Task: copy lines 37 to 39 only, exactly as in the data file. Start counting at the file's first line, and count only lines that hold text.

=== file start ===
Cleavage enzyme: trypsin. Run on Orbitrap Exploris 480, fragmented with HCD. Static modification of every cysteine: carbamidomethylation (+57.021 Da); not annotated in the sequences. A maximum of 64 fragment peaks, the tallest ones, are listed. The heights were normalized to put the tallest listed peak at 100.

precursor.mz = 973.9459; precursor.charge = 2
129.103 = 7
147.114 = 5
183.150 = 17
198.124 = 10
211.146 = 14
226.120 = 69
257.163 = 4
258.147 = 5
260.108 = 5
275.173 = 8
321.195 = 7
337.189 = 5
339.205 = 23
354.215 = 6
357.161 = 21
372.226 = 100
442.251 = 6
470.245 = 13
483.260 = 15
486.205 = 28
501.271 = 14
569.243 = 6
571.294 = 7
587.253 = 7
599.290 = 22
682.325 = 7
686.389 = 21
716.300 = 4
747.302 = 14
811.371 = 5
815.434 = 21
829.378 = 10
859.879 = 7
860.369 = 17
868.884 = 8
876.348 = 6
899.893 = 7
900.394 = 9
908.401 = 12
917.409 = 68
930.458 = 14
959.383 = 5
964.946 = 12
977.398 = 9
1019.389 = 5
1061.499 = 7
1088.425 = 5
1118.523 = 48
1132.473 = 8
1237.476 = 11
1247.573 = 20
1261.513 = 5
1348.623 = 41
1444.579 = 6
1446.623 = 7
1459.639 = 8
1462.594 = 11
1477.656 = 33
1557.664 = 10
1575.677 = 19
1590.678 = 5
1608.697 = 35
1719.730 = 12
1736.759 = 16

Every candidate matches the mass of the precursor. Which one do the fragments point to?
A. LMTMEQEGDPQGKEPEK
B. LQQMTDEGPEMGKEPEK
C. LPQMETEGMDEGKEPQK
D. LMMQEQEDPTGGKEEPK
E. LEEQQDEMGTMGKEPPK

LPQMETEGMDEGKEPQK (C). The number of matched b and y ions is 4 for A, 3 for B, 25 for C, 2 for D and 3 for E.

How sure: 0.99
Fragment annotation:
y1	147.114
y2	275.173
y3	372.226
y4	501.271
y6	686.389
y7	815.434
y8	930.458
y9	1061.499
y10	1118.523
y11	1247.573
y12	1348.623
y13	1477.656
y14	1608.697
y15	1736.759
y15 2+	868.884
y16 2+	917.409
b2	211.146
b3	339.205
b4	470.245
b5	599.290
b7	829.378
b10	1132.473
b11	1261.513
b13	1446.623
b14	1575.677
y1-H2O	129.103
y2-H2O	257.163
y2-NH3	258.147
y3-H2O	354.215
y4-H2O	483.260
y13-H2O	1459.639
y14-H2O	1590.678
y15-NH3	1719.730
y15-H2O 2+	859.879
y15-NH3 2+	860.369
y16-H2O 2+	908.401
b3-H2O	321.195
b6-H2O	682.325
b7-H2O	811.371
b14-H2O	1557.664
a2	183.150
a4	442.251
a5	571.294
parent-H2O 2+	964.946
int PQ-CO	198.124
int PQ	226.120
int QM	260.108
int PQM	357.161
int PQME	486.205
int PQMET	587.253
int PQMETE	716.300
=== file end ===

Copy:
868.884 = 8
876.348 = 6
899.893 = 7